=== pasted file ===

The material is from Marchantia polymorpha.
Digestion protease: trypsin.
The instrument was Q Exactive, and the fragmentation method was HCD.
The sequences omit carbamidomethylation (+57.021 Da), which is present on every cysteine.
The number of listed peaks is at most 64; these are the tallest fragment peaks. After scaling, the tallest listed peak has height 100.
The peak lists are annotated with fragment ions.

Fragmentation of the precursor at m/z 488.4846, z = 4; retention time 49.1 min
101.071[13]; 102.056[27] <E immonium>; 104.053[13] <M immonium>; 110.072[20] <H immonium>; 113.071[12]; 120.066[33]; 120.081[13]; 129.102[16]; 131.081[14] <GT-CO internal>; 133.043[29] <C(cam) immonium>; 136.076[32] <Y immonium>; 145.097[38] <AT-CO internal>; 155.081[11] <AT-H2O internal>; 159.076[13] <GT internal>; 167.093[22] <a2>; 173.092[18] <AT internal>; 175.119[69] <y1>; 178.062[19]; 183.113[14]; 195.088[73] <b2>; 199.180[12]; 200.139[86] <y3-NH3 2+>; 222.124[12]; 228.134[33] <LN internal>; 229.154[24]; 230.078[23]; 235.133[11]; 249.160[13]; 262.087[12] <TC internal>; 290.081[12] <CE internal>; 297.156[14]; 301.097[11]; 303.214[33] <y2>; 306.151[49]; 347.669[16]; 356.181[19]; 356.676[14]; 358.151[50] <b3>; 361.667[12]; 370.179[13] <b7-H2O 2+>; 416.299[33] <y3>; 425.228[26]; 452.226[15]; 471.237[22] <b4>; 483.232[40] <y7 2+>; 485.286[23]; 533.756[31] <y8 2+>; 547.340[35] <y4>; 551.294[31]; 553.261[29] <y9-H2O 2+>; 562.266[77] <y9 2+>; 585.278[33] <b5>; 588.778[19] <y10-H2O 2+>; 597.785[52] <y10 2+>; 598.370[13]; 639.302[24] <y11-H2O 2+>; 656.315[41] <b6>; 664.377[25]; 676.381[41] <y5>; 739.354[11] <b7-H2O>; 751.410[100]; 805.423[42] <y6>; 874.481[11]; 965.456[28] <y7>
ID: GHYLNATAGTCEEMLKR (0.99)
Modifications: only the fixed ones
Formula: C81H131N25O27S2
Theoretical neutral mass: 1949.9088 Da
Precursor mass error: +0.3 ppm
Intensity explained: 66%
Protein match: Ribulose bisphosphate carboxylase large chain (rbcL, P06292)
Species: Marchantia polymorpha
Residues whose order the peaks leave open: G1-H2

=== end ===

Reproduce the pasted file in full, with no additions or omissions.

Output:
The material is from Marchantia polymorpha.
Digestion protease: trypsin.
The instrument was Q Exactive, and the fragmentation method was HCD.
The sequences omit carbamidomethylation (+57.021 Da), which is present on every cysteine.
The number of listed peaks is at most 64; these are the tallest fragment peaks. After scaling, the tallest listed peak has height 100.
The peak lists are annotated with fragment ions.

Fragmentation of the precursor at m/z 488.4846, z = 4; retention time 49.1 min
101.071[13]; 102.056[27] <E immonium>; 104.053[13] <M immonium>; 110.072[20] <H immonium>; 113.071[12]; 120.066[33]; 120.081[13]; 129.102[16]; 131.081[14] <GT-CO internal>; 133.043[29] <C(cam) immonium>; 136.076[32] <Y immonium>; 145.097[38] <AT-CO internal>; 155.081[11] <AT-H2O internal>; 159.076[13] <GT internal>; 167.093[22] <a2>; 173.092[18] <AT internal>; 175.119[69] <y1>; 178.062[19]; 183.113[14]; 195.088[73] <b2>; 199.180[12]; 200.139[86] <y3-NH3 2+>; 222.124[12]; 228.134[33] <LN internal>; 229.154[24]; 230.078[23]; 235.133[11]; 249.160[13]; 262.087[12] <TC internal>; 290.081[12] <CE internal>; 297.156[14]; 301.097[11]; 303.214[33] <y2>; 306.151[49]; 347.669[16]; 356.181[19]; 356.676[14]; 358.151[50] <b3>; 361.667[12]; 370.179[13] <b7-H2O 2+>; 416.299[33] <y3>; 425.228[26]; 452.226[15]; 471.237[22] <b4>; 483.232[40] <y7 2+>; 485.286[23]; 533.756[31] <y8 2+>; 547.340[35] <y4>; 551.294[31]; 553.261[29] <y9-H2O 2+>; 562.266[77] <y9 2+>; 585.278[33] <b5>; 588.778[19] <y10-H2O 2+>; 597.785[52] <y10 2+>; 598.370[13]; 639.302[24] <y11-H2O 2+>; 656.315[41] <b6>; 664.377[25]; 676.381[41] <y5>; 739.354[11] <b7-H2O>; 751.410[100]; 805.423[42] <y6>; 874.481[11]; 965.456[28] <y7>
ID: GHYLNATAGTCEEMLKR (0.99)
Modifications: only the fixed ones
Formula: C81H131N25O27S2
Theoretical neutral mass: 1949.9088 Da
Precursor mass error: +0.3 ppm
Intensity explained: 66%
Protein match: Ribulose bisphosphate carboxylase large chain (rbcL, P06292)
Species: Marchantia polymorpha
Residues whose order the peaks leave open: G1-H2